In Study 2, we tested these ideas in a very different context using an experimental method. All participants learned about terrorist violence committed by Chechen militants as part of an ongoing conflict with Russia. Some participants learned nothing more, whereas others received external explanations. Specifically, they learned how the Chechen people have been oppressed by Russia for decades. Importantly, perceived control was unaffected by the presence versus absence of external explanatory information (terrorism is an entirely controllable activity). Nevertheless, compassion was higher in the external explanations condition and, once again, this compassion was generated based on perceived suffering by Chechens (compassion here meant opposition to a violent Russian response toward the Chechens).

After finding this evidence for an important role of perceived suffering—independent of perceived control—we wondered: What factors might increase or decrease the extent to which external explanations generate compassion via increased perceptions of suffering?

We have identified two factors (in Studies 2, 3, and 4). First, depth of cognitive processing is crucial. If the observer’s cognitive processing is shallow—either because he is generally not a deep thinker or because we have him multi-task during our study—external explanations do not increase perceptions of suffering very much at all. On the other hand, if the observer’s cognitive processing is deep—either because she is generally a deep thinker or because she is able to devote full attention to our study materials—then external explanations sharply increase perceptions of suffering. Thus, it takes cognitive effort to “see” or appreciate the suffering engendered by external explanations. Second, one’s sense of social identity is crucial, too. Specifically, if one construes ingroup/outgroup relations in competitive terms, then perceived suffering by the outgroup barely generates any compassion at all. On the other hand, if one construes the ingroup and the outgroup as members of a single society in which all groups should interact cooperatively, then perceived suffering by the outgroup sharply increases compassion.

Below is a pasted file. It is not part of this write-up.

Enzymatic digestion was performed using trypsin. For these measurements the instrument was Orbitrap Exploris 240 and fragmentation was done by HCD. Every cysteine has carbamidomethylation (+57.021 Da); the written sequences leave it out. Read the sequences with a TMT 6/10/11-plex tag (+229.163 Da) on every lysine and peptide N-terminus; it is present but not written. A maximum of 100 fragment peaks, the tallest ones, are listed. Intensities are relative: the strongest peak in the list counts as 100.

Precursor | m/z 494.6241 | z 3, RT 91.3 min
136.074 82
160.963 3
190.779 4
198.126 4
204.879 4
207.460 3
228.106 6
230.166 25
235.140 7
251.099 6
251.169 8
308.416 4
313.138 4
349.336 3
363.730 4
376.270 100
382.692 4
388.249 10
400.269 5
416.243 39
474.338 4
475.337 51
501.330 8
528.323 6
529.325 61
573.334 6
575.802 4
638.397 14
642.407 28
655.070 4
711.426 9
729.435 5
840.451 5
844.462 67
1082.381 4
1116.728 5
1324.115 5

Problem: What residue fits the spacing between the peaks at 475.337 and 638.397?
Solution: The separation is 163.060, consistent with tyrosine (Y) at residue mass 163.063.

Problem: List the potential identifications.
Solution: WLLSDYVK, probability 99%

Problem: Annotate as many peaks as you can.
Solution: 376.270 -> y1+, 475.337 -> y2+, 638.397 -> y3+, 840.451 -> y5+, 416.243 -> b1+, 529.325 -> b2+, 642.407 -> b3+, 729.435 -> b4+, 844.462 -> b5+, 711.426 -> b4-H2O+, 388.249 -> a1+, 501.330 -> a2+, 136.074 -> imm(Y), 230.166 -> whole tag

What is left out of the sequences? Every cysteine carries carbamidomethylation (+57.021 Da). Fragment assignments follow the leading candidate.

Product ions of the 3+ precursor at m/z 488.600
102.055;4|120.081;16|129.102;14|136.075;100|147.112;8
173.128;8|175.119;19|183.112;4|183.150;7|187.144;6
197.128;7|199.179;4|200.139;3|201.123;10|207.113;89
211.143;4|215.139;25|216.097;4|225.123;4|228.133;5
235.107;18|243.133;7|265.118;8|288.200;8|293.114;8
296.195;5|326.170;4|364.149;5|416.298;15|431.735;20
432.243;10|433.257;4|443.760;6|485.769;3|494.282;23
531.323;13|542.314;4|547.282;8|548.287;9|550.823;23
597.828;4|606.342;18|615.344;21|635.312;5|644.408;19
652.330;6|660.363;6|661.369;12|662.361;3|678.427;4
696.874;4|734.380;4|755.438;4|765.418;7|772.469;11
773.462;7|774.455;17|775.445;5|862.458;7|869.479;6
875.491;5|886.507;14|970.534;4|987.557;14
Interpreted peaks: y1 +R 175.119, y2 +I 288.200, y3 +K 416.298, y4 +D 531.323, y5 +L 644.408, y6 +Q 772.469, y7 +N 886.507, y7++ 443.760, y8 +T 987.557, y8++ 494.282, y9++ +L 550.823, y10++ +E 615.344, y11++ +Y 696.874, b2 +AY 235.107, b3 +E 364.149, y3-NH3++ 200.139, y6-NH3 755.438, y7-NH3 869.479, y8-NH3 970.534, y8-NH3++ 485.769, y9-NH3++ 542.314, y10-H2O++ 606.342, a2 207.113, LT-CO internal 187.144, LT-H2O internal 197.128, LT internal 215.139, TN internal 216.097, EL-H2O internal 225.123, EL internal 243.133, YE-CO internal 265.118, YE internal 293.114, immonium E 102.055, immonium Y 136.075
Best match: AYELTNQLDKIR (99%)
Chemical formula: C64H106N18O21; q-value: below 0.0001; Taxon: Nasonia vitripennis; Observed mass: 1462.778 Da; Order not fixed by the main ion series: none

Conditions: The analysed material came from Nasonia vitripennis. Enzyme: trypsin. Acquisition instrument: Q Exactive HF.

So, now we can answer: When will an observer respond in a compassionate, non-blaming manner to a poverty-stricken or violence-prone social outgroup? Our answer is that compassion begins with external explanations. These external explanations must be “helped along,” however, if they are to generate compassion. Specifically, observers must think deeply about the human implications of external explanations: Suffering. Finally, observers must “expand their circle” (Singer,1981) of social identification before the suffering of an outgroup will generate compassion in them. Of course, getting people to accept external explanations, to think deeply, and to expand their circle is no easy task. On the other hand, it is a very important task for those concerned with building a compassionate world.

Author Information

GillMichael Gill is associate professor of psychology at Lehigh University. He studies why people have blaming versus compassionate responses toward individuals or groups who are thought to be “falling short” in some way. Mediumbox

AndreychikMichael Andreychik is assistant professor of psychology at Fairfield University. His research focuses on understanding factors that can propel groups and individuals away from social strife and psychological suffering and toward more positive functioning.Mediumbox

GettyPhillip Getty is a Ph.D. candidate in social psychology at Lehigh University. He is interested in the behavioral and emotional consequences of holding negative beliefs about individuals, groups, and humanity as a whole.


Allport, G. W. (1954). The nature of prejudice. Oxford: Addison-Wesley.

Andreychik, M. R., & Gill, M. J. (2009). Ingroup identity moderates the impact of social explanations on intergroup attitudes: External explanations are not inherently prosocial. Personality and Social Psychology Bulletin, 35(12), 1632-1645. doi:10.1177/0146167209345285

Gill, M. J., Andreychik, M. R., & Getty, P. D. (2013). More than a lack of control: External explanations can evoke compassion for outgroups by increasing perceptions of suffering (independent of perceived control). Personality and Social Psychology Bulletin, 39(1), 73-87.

Goetz, J. L., Keltner, D., & Simon-Thomas, E. (2010). Compassion: An evolutionary analysis and empirical review. Psychological Bulletin, 136(3), 35-374.

Jost, J. T., & Banaji, M. R. (1994). The role of stereotyping in system-justification and the production of false consciousness. British Journal of Social Psychology, 33(1), 1-27.

Singer, P. (1981). The expanding circle. Oxford: Clarendon Press Oxford.

Weiner, B. (2006). Social motivation, justice, and the moral emotions: An attributional approach Mahwah, NJ, US: Lawrence Erlbaum Associates Publishers.

Photo Credit: Homeless vs. Passerby by Naushad UzZaman (, all rights reserved. See